Learned it after school before beginning to study. Helped me immensely getting my papers done on time. Learned it on typewriters, continued using it with my first PC.

I still write as fast as I think, do not have to look at the keyboard, can use a ergonomic keyboard and I can follow anything on a screen, a meeting and everything else without looking down all the time.

My kids use PCs regularly and netbooks are a required tool at school now. My daughter almost types as fast as I do with only a minimal training at touch typing. She taught it herself and is proabably the fastest writer in her class.

I cannot recommend enough to have anyone learn touch typing. The world has changed and any form of keyboard will be a constant companion for anyone for the foreseeable future.

As for the Backspace-Question: The faster I tape the more I use the pinky. If I take my time I use the index finger.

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paarkhi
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« Reply #63 on: September 29, 2009, 05:11:23 AM »

Touch type, Alhtough I cannot type with more than 4 fingers but still I experienced the importance of it, my elder brother is a 10 Finger Blind typist (He doesn't need to look the keyboard)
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grandpastan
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« Reply #64 on: September 30, 2009, 08:18:15 PM »

Learned TT in grade 9 back in 64. Never thought I'd need it. Didn't till I got a comp a number of years ago. It all came back pretty quick. With computers everywhere now it is pretty much mandatory to learn it.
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katykaty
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« Reply #65 on: October 01, 2009, 06:06:59 PM »

My train ride to work every day is an hour there and an hour back. And there is nothing more irritating than listening to some fool two finger typing the whole journey.

Clicketyclicketyclickety CLACK!     Clickety CLACK!  Clicketyclickety CLACK!

Well, almost nothing Wink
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jdd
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« Reply #66 on: October 02, 2009, 01:56:36 PM »

Agreed.  The only thing worse than that is someone furiously pounding away on a keyboard with all 10 digits!  tongue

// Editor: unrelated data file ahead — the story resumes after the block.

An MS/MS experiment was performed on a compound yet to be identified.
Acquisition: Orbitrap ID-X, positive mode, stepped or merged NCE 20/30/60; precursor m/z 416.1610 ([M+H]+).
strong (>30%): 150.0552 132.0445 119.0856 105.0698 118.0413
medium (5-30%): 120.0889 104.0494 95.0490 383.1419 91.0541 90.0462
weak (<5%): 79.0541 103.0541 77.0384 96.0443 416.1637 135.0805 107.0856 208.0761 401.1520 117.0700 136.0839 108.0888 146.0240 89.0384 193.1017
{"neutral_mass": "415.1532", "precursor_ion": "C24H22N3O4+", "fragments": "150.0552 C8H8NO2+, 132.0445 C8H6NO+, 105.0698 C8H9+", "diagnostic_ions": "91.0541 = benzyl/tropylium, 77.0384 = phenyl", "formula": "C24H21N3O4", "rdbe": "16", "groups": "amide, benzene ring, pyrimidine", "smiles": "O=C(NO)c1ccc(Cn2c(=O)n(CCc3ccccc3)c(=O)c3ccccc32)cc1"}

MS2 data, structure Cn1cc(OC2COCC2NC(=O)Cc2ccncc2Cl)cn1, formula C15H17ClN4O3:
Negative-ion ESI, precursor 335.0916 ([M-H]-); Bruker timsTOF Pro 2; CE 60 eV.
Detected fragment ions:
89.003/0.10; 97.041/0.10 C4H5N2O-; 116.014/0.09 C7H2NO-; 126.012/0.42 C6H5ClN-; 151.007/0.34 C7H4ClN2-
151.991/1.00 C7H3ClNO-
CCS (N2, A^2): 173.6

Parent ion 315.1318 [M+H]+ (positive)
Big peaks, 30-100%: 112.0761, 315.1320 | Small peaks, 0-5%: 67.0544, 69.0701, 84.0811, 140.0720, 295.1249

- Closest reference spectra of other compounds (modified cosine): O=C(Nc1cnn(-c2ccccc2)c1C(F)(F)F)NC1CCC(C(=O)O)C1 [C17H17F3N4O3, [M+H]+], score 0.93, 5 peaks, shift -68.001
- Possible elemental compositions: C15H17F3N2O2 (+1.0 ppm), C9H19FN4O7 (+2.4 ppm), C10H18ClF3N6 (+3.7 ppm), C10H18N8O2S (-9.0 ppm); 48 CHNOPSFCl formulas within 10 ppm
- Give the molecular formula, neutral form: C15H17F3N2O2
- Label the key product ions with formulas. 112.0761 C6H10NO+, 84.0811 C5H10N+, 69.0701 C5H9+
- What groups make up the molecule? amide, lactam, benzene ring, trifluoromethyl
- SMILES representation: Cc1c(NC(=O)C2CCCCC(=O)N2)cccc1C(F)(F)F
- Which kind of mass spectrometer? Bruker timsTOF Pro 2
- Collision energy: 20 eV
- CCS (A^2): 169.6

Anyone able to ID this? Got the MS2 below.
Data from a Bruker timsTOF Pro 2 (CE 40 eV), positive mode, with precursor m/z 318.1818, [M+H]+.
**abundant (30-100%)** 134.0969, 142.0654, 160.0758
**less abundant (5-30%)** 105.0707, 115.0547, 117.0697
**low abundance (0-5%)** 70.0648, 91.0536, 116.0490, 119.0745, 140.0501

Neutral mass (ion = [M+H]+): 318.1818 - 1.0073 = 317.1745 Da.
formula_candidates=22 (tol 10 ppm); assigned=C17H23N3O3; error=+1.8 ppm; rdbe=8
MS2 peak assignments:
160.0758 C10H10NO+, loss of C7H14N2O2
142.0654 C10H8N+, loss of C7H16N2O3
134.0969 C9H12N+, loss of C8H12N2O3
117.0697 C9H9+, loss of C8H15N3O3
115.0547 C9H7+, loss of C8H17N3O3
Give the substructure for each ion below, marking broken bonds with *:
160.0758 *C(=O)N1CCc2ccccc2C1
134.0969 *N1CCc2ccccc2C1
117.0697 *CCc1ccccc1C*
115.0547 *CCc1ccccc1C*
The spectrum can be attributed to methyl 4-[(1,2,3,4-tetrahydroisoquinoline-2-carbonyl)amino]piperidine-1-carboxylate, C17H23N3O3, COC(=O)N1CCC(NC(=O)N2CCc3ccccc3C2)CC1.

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RedPillow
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« Reply #67 on: October 03, 2009, 03:13:58 AM »

Teachers never teached me to type either.

I did speed-test few minutes ago and noticed that my wpm is 69  Cool
I don`t know if its any good but 69 it is.
Also, I had 4 misspellings in my test...although it was made in english and Im from Finland but I think I did quite good.

But I use my very own style-to-type; I just use 2 fingers and write very fast with them, it`s easy, ecause I actually know where every letter/number is.

P.S You can do the test here: Words per minute-test
« Last Edit: October 03, 2009, 03:16:25 AM by jonzku777 » Logged
dvally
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« Reply #68 on: October 04, 2009, 10:15:23 AM »

I learned touch typing on my own and IMO it is a definite must have skill. I can type about 25 wpm (as long as there are no numbers) in the thoughts I am putting down. I still have to look when I want to use numbers in the top row.

Since I have never been taught formal typing, I can't speak to that - but I would think that it would be a benefit to any child in the current technological environment.

Thanks for asking!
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sazzen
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« Reply #69 on: October 30, 2009, 08:06:08 AM »

There was a time when people didn't think being able to read was necessary. Now they think it isn't necessary to touch type??? This is what the mouse has brought us to!  A sad day for all and,  sadder yet, you don't even know it.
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f0dder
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« Reply #70 on: October 30, 2009, 08:47:10 AM »

There was a time when people didn't think being able to read was necessary. Now they think it isn't necessary to touch type??? This is what the mouse has brought us to!  A sad day for all and,  sadder yet, you don't even know it.
Whether touch-typing a valuable skill or not really depends on your needs - whereas being illiterate is a very big disadvantage in today's society.